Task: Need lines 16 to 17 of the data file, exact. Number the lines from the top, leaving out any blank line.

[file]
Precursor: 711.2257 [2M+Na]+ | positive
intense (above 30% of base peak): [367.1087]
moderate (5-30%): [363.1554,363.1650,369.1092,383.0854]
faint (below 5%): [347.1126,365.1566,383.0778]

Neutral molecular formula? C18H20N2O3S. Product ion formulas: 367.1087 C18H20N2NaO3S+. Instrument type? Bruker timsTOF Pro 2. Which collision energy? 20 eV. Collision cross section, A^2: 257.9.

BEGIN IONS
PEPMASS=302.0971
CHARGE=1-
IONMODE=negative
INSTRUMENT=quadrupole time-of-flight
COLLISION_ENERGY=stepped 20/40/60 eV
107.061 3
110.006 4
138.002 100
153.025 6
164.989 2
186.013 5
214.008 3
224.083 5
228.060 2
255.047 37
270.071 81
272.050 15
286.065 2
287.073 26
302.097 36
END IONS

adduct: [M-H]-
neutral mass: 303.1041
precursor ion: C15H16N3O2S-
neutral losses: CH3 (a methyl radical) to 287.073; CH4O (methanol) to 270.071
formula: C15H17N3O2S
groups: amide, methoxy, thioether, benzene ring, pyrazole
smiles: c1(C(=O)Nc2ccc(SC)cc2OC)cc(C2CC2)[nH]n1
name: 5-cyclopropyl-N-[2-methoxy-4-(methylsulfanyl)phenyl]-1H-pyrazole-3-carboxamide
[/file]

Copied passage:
164.989 2
186.013 5